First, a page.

composed of a 20 item, four-point Likert scale (response range 0-3)
(Radloff 1977). Items were derived from several previously validated
depression scales (Dahlstrom & Welsh 1960, Beck et al. 1961, Zung 1965)
to correspond with major components of symptoms of depression identified
through literature review and psychometric studies. The components
included depressed mood, feelings of guilt and worthlessness, feelings
of helplessness, psychomotor retardation, loss of appetite, and sleep
disturbance (Radloff 1977). The CES-D assesses the frequency/duration of
depressive symptoms over the past week. Four items were worded in a
positive direction in order to disrupt the tendency toward a response
set. The range of total scores is from 0 to 60 with higher scores
indicating greater distress. Scores of 16 or greater are suggestive of
depressive symptoms and referral for further depression evaluation and
treatment may be needed (Radloff 1977).

The Cronbach's coefficient ? for reliability for the instrument has been
reported at 0·84, 0·85, 0·90 (Radloff 1977), 0·90 and 0·93
(Verdier-Taillefer et al. 2001) and 0·85 (Hann et al. 1999). Radloff
(1977) tested the CES-D in contrasted groups and found significantly
higher scores between psychiatric patients and a community sample,
respectively. The CES-D has been used extensively for screening of
depression in community and medical settings (Berkman et al. 1986,
Blazer et al. 1991, Davidson et al. 1994, Wassertheil-Smoller et al.
1996, Beekman et al. 1997, Lewinsohn et al. 1997, Schaeffer et al. 1999,
Lyon & Munro 2001, Savetsky et al. 2001). However, there are studies
that report a few differences in either the factor structure or the
cut-off scores. Earlier studies of subjects with psychiatric and medical
disorders, sensitivity reports ranged between 77·8 and 100% with
specificity ranging between 82 and 90% (Weissman et al. 1977, Parik et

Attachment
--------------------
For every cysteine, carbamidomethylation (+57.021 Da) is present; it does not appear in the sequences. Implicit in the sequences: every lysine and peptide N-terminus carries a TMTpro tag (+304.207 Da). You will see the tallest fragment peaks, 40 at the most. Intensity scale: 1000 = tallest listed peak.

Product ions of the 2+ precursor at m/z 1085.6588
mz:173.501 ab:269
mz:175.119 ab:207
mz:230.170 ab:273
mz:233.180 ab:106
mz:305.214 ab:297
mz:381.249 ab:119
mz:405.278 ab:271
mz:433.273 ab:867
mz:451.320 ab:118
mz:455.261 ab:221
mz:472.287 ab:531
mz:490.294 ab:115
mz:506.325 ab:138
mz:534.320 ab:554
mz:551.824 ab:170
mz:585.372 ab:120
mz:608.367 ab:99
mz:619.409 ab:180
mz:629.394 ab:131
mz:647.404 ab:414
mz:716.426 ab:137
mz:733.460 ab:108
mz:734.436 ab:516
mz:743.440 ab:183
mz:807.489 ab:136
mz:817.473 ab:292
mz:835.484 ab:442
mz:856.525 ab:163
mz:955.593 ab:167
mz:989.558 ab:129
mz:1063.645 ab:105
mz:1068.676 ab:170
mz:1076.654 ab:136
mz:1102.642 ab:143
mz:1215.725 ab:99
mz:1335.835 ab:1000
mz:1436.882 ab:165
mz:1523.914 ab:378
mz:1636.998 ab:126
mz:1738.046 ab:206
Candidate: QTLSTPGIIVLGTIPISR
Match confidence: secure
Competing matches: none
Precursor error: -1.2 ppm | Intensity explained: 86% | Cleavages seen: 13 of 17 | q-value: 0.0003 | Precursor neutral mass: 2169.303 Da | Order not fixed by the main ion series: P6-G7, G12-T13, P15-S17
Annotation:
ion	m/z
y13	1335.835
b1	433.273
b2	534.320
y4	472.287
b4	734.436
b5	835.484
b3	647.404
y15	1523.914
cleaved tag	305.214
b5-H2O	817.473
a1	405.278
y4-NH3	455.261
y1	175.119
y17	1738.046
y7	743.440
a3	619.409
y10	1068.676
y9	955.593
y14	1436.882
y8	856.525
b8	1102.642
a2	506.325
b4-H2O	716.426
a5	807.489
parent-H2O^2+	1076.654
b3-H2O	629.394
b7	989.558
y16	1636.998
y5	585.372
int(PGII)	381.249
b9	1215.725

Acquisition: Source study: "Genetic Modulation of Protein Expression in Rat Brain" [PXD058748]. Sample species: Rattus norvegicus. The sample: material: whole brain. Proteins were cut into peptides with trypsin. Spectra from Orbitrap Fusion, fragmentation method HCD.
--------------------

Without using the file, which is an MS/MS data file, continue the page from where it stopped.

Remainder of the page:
al. 1988, Somervell et al. 1993, Beekman et al. 1997). Based on the
sensitivity and specificity measures, other studies have recommended a
higher cut-off score be used in select medical populations (Zich et al.
1990, Wilson-Schaeffer et al. 1999, Thomas et al. 2001). In testing the
CES-D in a population of older adults, Callahan and Wolinsky (1994)
found the factor structure was supported when five items were removed
from the analysis. In another study, a confirmatory factor analysis
replicated the factor structure in a frail elderly population and also
confirmed a higher order factor (Davidson et al. 1994).

The CES-D was chosen for this study over other depression inventories
because it was developed for use in the community rather than a
psychiatric population, and the wording of the CES-D is more concise
than other available instruments. While the CES-D has been used
extensively in other populations to screen for depression, there has
been no reported psychometric testing or use in a hepatitis population,
including Hepatitis C Virus. The CES-D has good reliability and validity in various
populations but may need some minor modification depending on the
specific population being studied. Thus, it is essential to test the
function of the CES-D in the population of Hepatitis C Virus-infected patients before
using it to assess and monitor changes in depressive symptoms.

Ethical considerations

This study protocol was reviewed and approved by The University of Texas